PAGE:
Years ago, my brothers, middle sister (the Dump) and her two sons hiked the Chilkoot trail in Alaska, which was an historic path used by gold seekers in the 1898-99 season. The most arduous part of the hike is called the Golden Stairs, and is essentially a boulder field straight up a mountain. On this day, as on every day, my youngest brother hiked at the back. My youngest brother's name I'll divulge for the first and only time on this blog, because it's fitting for this Psalm, written by the man who knelt by the stream and prayed it before he went and slayed a giant with a stone from a slingshot. My brother's name is David, and he is--ABSOLUTELY--as beloved by God as that king himself. As beloved by God as we all are. But I digress. Anyway, D hiked at the back. He learned this from watching our day when Dad was a Scoutmaster leading many long hikes, always hiked at the rear, to encourage the slowest. To lead from behind, so to speak.  And usually, on this arduous, historic hike, my sister hiked with her twelve-year-old son, helping him along. But she had watched D on those first few days on the hike; she'd seen him flip his pack straight over his head in an amazing display of strength, she'd seen his care for the rest of them, his quiet kindness. She knew she could trust him.  So on the day they had to climb the Golden Stairs, my sister to struggle as she made her way up those boulders. She knew she had to march at a certain clip or she wouldn't make it. If she tried to slow down to her son's pace, they'd both fall. So she told him, "I'm going on, but Uncle D will help you." And she left him. She didn't tell D, she simply went on. At the top, my sister looked down that boulder field, and there was our brother, not only helping his nephew up every large rock, but actually carrying his pack as well. He'd been there every step of the way, and lifted the burden that made the journey more difficult. My sister trusted him with what was most important to her because she knew his character, and her son experienced it.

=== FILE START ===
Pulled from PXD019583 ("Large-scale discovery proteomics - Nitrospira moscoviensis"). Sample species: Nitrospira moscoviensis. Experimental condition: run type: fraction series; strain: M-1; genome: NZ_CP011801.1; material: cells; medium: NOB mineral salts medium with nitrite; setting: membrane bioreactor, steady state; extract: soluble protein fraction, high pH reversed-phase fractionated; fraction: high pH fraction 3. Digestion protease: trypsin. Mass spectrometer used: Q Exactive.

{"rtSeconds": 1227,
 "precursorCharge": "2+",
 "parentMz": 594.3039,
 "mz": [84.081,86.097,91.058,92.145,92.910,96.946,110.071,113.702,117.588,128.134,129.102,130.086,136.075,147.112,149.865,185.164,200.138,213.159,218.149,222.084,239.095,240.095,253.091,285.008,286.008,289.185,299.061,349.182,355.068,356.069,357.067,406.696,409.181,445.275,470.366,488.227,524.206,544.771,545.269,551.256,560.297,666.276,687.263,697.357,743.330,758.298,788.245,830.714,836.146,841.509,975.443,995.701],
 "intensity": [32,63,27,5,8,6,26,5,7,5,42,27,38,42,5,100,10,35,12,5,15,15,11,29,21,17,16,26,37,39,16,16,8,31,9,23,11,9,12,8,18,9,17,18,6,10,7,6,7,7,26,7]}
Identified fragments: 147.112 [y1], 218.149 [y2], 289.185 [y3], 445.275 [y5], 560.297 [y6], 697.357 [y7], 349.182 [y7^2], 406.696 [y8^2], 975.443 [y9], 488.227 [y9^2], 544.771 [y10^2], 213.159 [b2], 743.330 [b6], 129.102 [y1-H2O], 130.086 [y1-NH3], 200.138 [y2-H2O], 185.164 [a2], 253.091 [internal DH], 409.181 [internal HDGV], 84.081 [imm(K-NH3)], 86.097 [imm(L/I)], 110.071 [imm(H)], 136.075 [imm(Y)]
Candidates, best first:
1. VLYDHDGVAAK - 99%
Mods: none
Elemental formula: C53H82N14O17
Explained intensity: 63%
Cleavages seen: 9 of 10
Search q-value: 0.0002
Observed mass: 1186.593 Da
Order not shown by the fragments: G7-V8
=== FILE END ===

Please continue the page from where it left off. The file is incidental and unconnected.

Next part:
This has always been the perfect picture of "For Thou art with me." Because we know His character we can trust Him. And KNOW that He doesn't leave us. No matter how it might feel, we can KNOW that He is with us.
How much do we trust the Shepherd?

Thy rod and Thy staff, they comfort me.
These two things represent works of the Holy Spirit within us. The rod is a weapon, used to fend off enemies. It's dug from a tree, cut from the ground where the root is enlarged so there's a knot in it. Then it's used as a club against dangers.  It's a weapon of defense--so there's power and authority in the rod.  We are given power and authority by the Holy Spirit to help us ward off the enemies that come against us, to preach the good news, to speak in His Name. We hold His rod, when we have the Holy Spirit in us. But the rod is also about discipline. Hebrews 12: 5-6 says, "My son, do not make light of the Lord's discipline, and do not lose heart when He disciplines you, because the Lord disciplines those He loves." If we recognize that we are disciplined as a parent disciplines a child--to help us grow into maturity, perhaps we will be less resistant to it, less apt to question, "Why did this have to happen to me?" when it comes.
The staff is about comfort. The staff a shepherd uses is to gently guide the sheep along the path they should go. It's like my brother carrying my nephew's pack, helping him along a difficult path. We have that comfort. When we're likely to tumble off, there is the staff to lean on, to comfort us. Jesus told us He would send a Comforter. John 16: 13 says, "When the Spirit comes, He will guide you..." The Comforter deals in love with us--He knows exactly what each of us needs--sometimes a gentle pat with one end of the staff, sometimes a tug with the crook--to pull us back in line. Both are a part of discipleship.

You prepare a table before me in the presence of my enemies.
Now a feast.  We have won the battle, now we have the feast.  But not just a feast behind closed doors with only the other victors. No, this feast is in front of our slain Goliaths and all the other giants we've put to death. Jesus tells us a banquet is waiting. And we are invited. But so are all others. "Invite them to come in," He tells us. We have to look at it from this angle first: to talk about our enemies in light of Jesus' call to love and welcome them.